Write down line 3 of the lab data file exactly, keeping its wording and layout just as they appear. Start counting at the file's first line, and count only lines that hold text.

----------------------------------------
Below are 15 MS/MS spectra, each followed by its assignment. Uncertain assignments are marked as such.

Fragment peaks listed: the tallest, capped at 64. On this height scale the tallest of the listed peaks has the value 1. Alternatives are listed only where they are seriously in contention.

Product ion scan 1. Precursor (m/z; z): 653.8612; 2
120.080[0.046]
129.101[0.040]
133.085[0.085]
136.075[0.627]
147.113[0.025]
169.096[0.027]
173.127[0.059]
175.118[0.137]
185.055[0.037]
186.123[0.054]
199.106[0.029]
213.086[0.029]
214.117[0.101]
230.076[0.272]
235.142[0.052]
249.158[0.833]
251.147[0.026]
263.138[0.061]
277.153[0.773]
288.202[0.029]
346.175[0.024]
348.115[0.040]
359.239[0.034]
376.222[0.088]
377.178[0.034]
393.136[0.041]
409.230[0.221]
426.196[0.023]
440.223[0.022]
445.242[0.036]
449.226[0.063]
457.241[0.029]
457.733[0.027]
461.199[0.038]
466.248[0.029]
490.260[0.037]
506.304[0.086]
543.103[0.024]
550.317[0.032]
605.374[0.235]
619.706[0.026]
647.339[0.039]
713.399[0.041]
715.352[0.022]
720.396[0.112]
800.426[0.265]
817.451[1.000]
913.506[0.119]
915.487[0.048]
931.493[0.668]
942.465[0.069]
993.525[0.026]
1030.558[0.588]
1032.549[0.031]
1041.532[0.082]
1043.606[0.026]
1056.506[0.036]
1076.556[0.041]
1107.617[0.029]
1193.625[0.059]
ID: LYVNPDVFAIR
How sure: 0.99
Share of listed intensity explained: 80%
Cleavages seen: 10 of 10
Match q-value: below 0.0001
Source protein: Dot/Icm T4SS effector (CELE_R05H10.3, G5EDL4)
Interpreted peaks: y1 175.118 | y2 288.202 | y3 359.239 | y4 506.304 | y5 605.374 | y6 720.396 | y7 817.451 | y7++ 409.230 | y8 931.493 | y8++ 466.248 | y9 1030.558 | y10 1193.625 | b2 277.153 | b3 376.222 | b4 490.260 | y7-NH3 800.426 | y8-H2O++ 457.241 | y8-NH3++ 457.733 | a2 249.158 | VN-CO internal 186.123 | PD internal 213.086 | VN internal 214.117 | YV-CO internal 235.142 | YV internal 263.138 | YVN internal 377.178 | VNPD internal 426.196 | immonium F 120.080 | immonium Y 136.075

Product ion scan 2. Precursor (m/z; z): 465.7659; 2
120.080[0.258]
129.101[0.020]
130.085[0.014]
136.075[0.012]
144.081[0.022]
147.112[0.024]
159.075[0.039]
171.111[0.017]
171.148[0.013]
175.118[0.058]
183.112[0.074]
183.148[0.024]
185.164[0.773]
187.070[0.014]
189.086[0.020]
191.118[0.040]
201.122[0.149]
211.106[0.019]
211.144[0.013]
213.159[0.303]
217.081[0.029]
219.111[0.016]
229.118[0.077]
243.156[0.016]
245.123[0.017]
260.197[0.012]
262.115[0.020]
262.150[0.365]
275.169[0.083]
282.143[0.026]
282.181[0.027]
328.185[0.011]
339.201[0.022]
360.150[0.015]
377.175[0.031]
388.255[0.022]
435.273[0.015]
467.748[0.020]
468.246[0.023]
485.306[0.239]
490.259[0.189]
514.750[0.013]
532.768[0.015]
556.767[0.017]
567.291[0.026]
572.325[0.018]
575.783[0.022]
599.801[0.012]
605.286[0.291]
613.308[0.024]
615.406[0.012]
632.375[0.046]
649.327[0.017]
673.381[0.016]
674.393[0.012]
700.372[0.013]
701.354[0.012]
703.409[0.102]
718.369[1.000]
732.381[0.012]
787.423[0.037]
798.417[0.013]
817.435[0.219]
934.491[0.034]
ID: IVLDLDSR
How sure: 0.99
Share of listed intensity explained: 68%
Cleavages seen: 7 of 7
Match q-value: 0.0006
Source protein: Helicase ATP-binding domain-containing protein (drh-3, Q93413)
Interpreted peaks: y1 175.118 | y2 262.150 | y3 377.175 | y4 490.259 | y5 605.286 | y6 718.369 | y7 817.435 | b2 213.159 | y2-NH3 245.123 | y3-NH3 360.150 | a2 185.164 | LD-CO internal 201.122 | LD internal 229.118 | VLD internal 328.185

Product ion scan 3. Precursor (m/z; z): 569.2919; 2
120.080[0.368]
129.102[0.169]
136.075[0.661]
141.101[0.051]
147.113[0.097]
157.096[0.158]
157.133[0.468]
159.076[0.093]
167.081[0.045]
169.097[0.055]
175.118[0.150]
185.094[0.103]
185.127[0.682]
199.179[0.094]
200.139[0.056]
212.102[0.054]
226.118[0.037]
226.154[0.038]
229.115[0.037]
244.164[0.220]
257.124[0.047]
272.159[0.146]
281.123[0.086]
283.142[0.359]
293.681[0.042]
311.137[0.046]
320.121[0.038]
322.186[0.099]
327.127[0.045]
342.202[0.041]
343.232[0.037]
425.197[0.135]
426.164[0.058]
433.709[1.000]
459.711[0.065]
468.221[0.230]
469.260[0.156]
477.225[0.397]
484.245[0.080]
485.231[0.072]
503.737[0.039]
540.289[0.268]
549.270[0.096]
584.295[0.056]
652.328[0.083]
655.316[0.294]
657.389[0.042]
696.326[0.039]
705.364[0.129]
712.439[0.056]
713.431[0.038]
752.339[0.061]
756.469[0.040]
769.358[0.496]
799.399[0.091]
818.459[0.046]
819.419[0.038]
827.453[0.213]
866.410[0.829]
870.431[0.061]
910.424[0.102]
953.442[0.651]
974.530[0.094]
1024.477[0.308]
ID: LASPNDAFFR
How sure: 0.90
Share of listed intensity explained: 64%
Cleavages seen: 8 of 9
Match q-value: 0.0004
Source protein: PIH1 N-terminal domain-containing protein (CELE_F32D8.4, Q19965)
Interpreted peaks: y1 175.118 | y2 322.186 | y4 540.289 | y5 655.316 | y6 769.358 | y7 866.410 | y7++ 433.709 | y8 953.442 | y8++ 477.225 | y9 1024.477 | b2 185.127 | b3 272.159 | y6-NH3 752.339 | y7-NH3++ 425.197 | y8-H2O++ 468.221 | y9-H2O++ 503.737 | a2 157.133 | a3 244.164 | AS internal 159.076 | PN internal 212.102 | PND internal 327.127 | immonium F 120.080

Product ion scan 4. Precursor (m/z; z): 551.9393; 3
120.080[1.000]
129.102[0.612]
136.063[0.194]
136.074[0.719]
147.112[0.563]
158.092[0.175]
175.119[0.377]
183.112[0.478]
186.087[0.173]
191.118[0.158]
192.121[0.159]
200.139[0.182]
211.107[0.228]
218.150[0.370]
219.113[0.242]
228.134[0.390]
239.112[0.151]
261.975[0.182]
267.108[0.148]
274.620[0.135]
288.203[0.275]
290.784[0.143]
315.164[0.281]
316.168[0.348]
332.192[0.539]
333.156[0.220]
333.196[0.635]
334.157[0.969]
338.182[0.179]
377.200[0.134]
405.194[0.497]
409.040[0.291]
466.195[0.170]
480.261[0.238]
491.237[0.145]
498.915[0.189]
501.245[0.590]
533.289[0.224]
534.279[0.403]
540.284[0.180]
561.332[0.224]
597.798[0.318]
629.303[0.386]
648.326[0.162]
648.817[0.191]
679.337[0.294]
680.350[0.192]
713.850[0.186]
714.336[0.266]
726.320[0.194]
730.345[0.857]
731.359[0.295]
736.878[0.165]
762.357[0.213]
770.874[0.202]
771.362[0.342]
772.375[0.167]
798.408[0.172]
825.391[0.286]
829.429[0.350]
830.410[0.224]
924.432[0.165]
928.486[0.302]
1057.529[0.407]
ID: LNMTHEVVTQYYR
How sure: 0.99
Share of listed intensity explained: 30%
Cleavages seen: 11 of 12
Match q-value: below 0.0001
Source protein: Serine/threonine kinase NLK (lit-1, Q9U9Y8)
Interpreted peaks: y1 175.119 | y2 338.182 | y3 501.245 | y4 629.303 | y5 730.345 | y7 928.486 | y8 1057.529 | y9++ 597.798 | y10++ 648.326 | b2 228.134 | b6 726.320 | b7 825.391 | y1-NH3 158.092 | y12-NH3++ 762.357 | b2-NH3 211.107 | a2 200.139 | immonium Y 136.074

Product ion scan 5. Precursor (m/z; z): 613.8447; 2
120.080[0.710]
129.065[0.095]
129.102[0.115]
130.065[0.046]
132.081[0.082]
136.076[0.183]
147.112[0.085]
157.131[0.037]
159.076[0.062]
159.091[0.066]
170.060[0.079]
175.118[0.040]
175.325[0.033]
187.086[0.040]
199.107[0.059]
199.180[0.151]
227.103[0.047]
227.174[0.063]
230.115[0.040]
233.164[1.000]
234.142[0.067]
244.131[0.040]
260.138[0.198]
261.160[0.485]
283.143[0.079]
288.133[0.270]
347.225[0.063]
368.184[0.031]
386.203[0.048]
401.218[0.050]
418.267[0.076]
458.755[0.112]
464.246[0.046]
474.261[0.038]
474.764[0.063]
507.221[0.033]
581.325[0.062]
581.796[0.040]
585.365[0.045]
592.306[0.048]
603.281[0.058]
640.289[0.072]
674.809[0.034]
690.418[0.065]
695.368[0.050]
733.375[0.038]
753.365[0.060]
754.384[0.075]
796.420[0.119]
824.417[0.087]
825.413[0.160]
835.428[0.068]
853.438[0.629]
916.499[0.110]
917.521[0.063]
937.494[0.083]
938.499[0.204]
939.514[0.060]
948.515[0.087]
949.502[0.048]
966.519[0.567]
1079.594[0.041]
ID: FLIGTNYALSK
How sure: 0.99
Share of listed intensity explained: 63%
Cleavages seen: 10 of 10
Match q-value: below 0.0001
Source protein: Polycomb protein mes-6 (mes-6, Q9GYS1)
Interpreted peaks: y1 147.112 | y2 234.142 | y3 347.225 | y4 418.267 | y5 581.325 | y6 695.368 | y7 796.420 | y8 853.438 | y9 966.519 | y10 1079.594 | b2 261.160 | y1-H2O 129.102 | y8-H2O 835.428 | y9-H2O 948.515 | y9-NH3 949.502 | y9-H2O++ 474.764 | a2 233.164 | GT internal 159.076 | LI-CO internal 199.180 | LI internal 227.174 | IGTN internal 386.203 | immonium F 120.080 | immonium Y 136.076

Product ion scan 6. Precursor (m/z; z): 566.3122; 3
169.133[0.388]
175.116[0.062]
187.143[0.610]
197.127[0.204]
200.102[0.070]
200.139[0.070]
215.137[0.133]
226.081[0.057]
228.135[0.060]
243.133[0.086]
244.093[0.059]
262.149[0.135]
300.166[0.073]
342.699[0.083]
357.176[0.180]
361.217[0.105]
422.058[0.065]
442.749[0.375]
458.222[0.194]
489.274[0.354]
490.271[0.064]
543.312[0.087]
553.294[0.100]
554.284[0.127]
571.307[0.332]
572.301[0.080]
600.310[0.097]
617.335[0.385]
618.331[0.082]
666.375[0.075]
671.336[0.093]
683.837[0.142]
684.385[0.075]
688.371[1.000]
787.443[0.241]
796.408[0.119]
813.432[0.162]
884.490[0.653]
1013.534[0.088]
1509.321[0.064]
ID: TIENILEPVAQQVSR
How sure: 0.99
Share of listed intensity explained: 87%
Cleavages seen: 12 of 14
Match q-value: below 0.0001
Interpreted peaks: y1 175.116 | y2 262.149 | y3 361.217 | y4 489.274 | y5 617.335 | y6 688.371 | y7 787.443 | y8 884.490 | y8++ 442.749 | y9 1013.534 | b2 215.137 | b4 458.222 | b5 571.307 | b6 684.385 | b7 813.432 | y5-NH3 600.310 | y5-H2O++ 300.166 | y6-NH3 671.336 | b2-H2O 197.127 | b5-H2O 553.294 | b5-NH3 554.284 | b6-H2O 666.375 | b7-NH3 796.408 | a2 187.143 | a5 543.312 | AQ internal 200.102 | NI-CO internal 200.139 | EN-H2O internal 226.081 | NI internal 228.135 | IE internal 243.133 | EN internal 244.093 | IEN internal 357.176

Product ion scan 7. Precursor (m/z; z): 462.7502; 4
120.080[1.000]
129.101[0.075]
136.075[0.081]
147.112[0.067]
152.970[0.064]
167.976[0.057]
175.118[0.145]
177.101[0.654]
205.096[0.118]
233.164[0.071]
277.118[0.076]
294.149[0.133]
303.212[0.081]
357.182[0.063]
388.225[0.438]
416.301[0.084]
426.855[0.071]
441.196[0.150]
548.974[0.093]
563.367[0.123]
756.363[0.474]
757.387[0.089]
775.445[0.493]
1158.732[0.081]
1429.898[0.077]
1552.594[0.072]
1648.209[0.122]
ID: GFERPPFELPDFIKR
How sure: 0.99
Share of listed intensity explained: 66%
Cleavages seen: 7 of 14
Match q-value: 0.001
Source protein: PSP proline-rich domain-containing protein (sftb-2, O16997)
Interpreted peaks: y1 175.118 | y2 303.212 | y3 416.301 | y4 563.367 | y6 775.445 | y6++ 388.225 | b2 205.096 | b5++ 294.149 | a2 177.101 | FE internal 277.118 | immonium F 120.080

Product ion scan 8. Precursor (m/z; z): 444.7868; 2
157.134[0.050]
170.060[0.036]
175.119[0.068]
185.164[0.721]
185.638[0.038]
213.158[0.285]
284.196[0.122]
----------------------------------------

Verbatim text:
Product ion scan 1. Precursor (m/z; z): 653.8612; 2